|Publication number||US4615929 A|
|Application number||US 06/792,798|
|Publication date||Oct 7, 1986|
|Filing date||Oct 30, 1985|
|Priority date||Oct 30, 1985|
|Publication number||06792798, 792798, US 4615929 A, US 4615929A, US-A-4615929, US4615929 A, US4615929A|
|Inventors||George Alexander, Jr.|
|Original Assignee||Alexander Jr George|
|Export Citation||BiBTeX, EndNote, RefMan|
|Patent Citations (4), Referenced by (10), Classifications (11), Legal Events (8)|
|External Links: USPTO, USPTO Assignment, Espacenet|
The invention relates generally to computer paper. More specifically, it relates to improved layout and designs of perforations on computer paper.
For many years the paper used in computer printer machines ("printers") has been manufactured in long lengths to allow continuous feed to the printer. Each length has horizontal lines of perforations at 11 inch intervals to allow paper that has been run through the printer to be torn and removed from the printer. The horizontal perforations also allow the paper to be folded into cartons which hold the paper until fed into the printer. In present practice, each length of paper between adjacent horizontal lines of perforation counts as one sheet, and one carton of paper usually contains between 750 and 3500 sheets. The paper also has a vertical line of perforation running along each edge of the paper, usually at a one-half inch distance from each edge, to allow the removal of the one-half inch margins which contain feeder holes. The feeder holes, which usually number two per inch, serve only the purpose of allowing the paper to be pulled through the printer by feeder pins on tractor wheels. These feeder holes are not considered to be lines of perforation for purposes of this application.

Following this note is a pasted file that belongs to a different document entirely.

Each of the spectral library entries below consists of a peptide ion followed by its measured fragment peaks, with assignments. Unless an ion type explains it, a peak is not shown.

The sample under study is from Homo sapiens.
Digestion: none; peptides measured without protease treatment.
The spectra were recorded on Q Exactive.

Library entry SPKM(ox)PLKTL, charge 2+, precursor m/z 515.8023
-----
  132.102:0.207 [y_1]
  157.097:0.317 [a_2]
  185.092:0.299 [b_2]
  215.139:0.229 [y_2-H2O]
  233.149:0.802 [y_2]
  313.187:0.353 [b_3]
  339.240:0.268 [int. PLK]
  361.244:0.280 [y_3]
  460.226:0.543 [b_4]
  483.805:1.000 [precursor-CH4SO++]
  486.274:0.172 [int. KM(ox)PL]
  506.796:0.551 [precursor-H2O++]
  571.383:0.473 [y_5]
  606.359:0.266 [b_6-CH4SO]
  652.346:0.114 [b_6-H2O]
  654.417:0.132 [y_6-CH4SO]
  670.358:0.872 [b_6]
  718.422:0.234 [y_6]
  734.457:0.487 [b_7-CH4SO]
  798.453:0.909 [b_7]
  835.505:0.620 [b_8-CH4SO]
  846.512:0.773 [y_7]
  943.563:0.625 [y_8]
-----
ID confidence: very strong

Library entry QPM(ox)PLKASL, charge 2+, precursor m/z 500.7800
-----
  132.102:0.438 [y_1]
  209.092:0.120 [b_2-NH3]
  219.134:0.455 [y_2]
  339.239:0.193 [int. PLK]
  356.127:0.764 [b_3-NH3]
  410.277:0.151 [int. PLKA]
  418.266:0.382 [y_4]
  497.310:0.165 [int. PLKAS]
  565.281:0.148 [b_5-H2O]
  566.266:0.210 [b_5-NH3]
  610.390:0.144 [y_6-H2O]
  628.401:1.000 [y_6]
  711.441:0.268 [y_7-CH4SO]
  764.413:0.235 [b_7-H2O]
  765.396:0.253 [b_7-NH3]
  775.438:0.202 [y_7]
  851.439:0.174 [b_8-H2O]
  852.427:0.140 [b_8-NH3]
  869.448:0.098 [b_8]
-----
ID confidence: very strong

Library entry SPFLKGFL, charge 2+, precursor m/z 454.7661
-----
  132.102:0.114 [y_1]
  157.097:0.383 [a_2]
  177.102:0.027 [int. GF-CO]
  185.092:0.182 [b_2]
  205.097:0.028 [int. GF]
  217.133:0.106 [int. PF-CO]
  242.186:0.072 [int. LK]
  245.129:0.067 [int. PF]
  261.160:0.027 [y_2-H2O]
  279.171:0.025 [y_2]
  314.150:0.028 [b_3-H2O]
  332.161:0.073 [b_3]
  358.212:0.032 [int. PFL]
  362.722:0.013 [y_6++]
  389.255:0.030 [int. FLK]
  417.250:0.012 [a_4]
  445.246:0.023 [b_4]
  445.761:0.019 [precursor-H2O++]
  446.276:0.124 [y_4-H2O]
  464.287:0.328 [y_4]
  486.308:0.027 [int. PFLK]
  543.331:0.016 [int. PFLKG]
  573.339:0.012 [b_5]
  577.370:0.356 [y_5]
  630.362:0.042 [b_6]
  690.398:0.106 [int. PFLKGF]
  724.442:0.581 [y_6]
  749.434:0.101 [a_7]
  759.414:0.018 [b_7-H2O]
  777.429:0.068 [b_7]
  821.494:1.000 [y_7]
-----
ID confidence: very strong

In the prior art, only one size of sheet can be produced from any one length or carton of computer paper. Three of the most common sizes of sheet are: (1) 91/2×11 inches, (2) 91/2×14 and (3) 147/8×11 inches. Upon removal of the feeder hole margins, each of the above sheet sizes produces, respectively: (1) an 81/2×11 inch letter size page, (2) an 81/2×14 inch legal size page, and (3) a 137/8×11 inch spreadsheet page. However, no one length or carton of paper can produce all three sizes of sheets or pages. Consequently, any change in the page size requires that the paper currently in the printer be physically detached and that the paper producing the desired page size be physically inserted into the printer.
Also in the prior art, the tractor wheels on the printer is often positioned approximately 2.75 inches above the tear bar. In order to remove a sheet from the printer, the bottom line of perforation of the printed sheet must be positioned above the tractor wheel. As a consequence, the top edge of the next sheet (the "first blank sheet") is 2.75 inches beyond the tear bar and thus beyond the line on which printing would begin on the first blank sheet. Since the operator generally prefers that printing begin at the top of a sheet rather than 2.75 inches down from the top, he must advance the paper until the bottom of the first blank sheet is just above the tear bar and the printhead is at the top of the following blank sheet. The first blank sheet is torn off when the bottom of that sheet has advanced to the tractor wheels. This results in the wastage of the entire length of the first blank sheet, or 11 to 14 inches of paper.
Lines of perforation on computer paper so that a single length or carton of paper can produce all three of 81/2×11 inch, 81/2×133/4 inch, and 137/8×11 inch size pages, and so that it is not necessary to advance the entire first blank sheet to begin printing, is disclosed. In addition, the design of perforations is modified to maintain paper tensile strength while allowing the paper to be easily torn, and so that lines of perforation do not show on photostatic copies and print quality is maintained.
For a further understanding of the nature and objects of the present invention, reference is made to the following drawings in which like parts are given like reference numerals and wherein: